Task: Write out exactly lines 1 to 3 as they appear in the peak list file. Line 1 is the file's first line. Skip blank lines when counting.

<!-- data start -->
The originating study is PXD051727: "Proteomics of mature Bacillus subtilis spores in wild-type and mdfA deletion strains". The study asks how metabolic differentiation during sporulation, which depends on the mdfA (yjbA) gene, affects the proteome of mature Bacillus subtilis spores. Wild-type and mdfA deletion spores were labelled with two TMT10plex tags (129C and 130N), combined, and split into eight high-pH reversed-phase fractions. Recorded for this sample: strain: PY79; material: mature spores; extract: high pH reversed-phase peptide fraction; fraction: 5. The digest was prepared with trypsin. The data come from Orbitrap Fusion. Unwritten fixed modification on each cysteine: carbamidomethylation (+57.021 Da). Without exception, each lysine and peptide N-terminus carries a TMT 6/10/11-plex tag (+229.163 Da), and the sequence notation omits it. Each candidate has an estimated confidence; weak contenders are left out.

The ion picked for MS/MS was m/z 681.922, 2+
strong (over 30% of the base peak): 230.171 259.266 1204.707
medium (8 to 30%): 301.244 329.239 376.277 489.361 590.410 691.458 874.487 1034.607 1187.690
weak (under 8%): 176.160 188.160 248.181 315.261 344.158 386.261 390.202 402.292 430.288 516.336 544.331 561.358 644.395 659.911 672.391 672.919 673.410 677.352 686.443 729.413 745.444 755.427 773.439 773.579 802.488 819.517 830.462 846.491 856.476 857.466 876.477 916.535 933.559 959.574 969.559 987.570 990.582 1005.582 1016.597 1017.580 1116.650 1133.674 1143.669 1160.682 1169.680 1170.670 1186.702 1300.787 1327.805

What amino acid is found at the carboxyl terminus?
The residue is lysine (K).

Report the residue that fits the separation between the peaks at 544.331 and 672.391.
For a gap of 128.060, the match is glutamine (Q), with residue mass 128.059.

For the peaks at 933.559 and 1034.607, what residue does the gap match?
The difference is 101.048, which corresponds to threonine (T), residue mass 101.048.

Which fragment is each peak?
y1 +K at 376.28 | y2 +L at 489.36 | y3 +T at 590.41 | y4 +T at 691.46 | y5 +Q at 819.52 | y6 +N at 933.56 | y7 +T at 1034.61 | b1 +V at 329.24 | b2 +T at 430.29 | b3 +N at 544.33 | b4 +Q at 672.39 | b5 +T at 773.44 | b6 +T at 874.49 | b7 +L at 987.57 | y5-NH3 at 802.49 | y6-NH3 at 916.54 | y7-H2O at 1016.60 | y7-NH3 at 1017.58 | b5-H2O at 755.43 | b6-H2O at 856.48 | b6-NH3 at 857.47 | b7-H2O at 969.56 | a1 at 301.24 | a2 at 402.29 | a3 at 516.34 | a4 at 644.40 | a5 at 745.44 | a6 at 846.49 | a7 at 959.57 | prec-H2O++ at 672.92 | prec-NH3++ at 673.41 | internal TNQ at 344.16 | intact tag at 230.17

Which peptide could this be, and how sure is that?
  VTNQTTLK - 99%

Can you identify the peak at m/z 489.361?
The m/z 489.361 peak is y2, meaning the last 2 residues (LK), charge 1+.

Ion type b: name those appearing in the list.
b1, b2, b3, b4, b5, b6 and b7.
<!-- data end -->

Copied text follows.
The originating study is PXD051727: "Proteomics of mature Bacillus subtilis spores in wild-type and mdfA deletion strains". The study asks how metabolic differentiation during sporulation, which depends on the mdfA (yjbA) gene, affects the proteome of mature Bacillus subtilis spores. Wild-type and mdfA deletion spores were labelled with two TMT10plex tags (129C and 130N), combined, and split into eight high-pH reversed-phase fractions. Recorded for this sample: strain: PY79; material: mature spores; extract: high pH reversed-phase peptide fraction; fraction: 5. The digest was prepared with trypsin. The data come from Orbitrap Fusion. Unwritten fixed modification on each cysteine: carbamidomethylation (+57.021 Da). Without exception, each lysine and peptide N-terminus carries a TMT 6/10/11-plex tag (+229.163 Da), and the sequence notation omits it. Each candidate has an estimated confidence; weak contenders are left out.

The ion picked for MS/MS was m/z 681.922, 2+
strong (over 30% of the base peak): 230.171 259.266 1204.707